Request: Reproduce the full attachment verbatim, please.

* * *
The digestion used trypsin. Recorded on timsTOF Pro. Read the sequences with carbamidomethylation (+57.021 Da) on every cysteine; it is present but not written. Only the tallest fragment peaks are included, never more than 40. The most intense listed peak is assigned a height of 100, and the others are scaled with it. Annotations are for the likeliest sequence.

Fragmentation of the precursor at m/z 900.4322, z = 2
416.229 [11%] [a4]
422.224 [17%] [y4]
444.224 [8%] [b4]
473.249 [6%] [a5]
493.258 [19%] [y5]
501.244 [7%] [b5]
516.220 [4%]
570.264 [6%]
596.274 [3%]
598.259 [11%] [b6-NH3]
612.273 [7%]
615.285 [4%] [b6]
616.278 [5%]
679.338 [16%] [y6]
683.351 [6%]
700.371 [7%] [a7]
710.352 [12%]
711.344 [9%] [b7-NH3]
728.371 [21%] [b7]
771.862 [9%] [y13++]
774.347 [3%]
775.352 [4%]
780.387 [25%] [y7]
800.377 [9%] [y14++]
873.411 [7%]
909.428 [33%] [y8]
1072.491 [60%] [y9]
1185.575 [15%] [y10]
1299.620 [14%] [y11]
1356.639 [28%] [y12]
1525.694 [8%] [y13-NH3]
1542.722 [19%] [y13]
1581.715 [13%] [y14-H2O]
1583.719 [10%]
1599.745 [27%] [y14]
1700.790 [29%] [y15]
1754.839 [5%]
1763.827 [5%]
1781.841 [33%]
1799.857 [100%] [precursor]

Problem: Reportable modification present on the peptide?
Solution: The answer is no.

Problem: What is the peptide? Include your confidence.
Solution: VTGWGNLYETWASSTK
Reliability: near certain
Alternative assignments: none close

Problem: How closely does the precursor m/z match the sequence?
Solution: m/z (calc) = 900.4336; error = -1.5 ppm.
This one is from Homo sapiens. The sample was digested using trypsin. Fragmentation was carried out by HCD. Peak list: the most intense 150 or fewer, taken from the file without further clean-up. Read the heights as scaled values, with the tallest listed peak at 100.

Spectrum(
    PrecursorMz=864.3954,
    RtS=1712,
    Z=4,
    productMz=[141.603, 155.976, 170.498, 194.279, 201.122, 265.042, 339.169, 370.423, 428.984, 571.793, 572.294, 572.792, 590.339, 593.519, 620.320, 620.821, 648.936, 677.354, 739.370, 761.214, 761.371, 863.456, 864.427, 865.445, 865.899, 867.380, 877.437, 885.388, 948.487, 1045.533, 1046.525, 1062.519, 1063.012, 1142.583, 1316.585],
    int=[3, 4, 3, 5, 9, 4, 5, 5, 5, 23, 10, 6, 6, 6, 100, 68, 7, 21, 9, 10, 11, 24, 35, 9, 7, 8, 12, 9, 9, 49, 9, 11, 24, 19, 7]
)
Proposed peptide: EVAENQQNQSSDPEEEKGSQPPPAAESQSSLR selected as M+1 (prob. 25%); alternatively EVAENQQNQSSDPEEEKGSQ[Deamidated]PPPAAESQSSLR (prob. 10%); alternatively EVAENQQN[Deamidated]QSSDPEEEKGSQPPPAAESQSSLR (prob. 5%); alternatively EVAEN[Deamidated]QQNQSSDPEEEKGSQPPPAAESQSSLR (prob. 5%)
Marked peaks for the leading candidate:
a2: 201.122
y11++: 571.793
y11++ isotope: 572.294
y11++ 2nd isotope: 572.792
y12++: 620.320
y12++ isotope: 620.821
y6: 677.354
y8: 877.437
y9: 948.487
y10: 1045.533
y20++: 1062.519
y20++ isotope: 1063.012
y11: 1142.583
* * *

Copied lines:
The digestion used trypsin. Recorded on timsTOF Pro. Read the sequences with carbamidomethylation (+57.021 Da) on every cysteine; it is present but not written. Only the tallest fragment peaks are included, never more than 40. The most intense listed peak is assigned a height of 100, and the others are scaled with it. Annotations are for the likeliest sequence.

Fragmentation of the precursor at m/z 900.4322, z = 2
416.229 [11%] [a4]
422.224 [17%] [y4]
444.224 [8%] [b4]
473.249 [6%] [a5]
493.258 [19%] [y5]
501.244 [7%] [b5]
516.220 [4%]
570.264 [6%]
596.274 [3%]
598.259 [11%] [b6-NH3]
612.273 [7%]
615.285 [4%] [b6]
616.278 [5%]
679.338 [16%] [y6]
683.351 [6%]
700.371 [7%] [a7]
710.352 [12%]
711.344 [9%] [b7-NH3]
728.371 [21%] [b7]
771.862 [9%] [y13++]
774.347 [3%]
775.352 [4%]
780.387 [25%] [y7]
800.377 [9%] [y14++]
873.411 [7%]
909.428 [33%] [y8]
1072.491 [60%] [y9]
1185.575 [15%] [y10]
1299.620 [14%] [y11]
1356.639 [28%] [y12]
1525.694 [8%] [y13-NH3]
1542.722 [19%] [y13]
1581.715 [13%] [y14-H2O]
1583.719 [10%]
1599.745 [27%] [y14]
1700.790 [29%] [y15]
1754.839 [5%]
1763.827 [5%]
1781.841 [33%]
1799.857 [100%] [precursor]

Problem: Reportable modification present on the peptide?
Solution: The answer is no.

Problem: What is the peptide? Include your confidence.
Solution: VTGWGNLYETWASSTK
Reliability: near certain
Alternative assignments: none close

Problem: How closely does the precursor m/z match the sequence?
Solution: m/z (calc) = 900.4336; error = -1.5 ppm.
This one is from Homo sapiens. The sample was digested using trypsin. Fragmentation was carried out by HCD. Peak list: the most intense 150 or fewer, taken from the file without further clean-up. Read the heights as scaled values, with the tallest listed peak at 100.

Spectrum(
    PrecursorMz=864.3954,
    RtS=1712,
    Z=4,
    productMz=[141.603, 155.976, 170.498, 194.279, 201.122, 265.042, 339.169, 370.423, 428.984, 571.793, 572.294, 572.792, 590.339, 593.519, 620.320, 620.821, 648.936, 677.354, 739.370, 761.214, 761.371, 863.456, 864.427, 865.445, 865.899, 867.380, 877.437, 885.388, 948.487, 1045.533, 1046.525, 1062.519, 1063.012, 1142.583, 1316.585],
    int=[3, 4, 3, 5, 9, 4, 5, 5, 5, 23, 10, 6, 6, 6, 100, 68, 7, 21, 9, 10, 11, 24, 35, 9, 7, 8, 12, 9, 9, 49, 9, 11, 24, 19, 7]
)
Proposed peptide: EVAENQQNQSSDPEEEKGSQPPPAAESQSSLR selected as M+1 (prob. 25%); alternatively EVAENQQNQSSDPEEEKGSQ[Deamidated]PPPAAESQSSLR (prob. 10%); alternatively EVAENQQN[Deamidated]QSSDPEEEKGSQPPPAAESQSSLR (prob. 5%); alternatively EVAEN[Deamidated]QQNQSSDPEEEKGSQPPPAAESQSSLR (prob. 5%)
Marked peaks for the leading candidate:
a2: 201.122
y11++: 571.793
y11++ isotope: 572.294
y11++ 2nd isotope: 572.792
y12++: 620.320
y12++ isotope: 620.821
y6: 677.354
y8: 877.437
y9: 948.487
y10: 1045.533
y20++: 1062.519
y20++ isotope: 1063.012
y11: 1142.583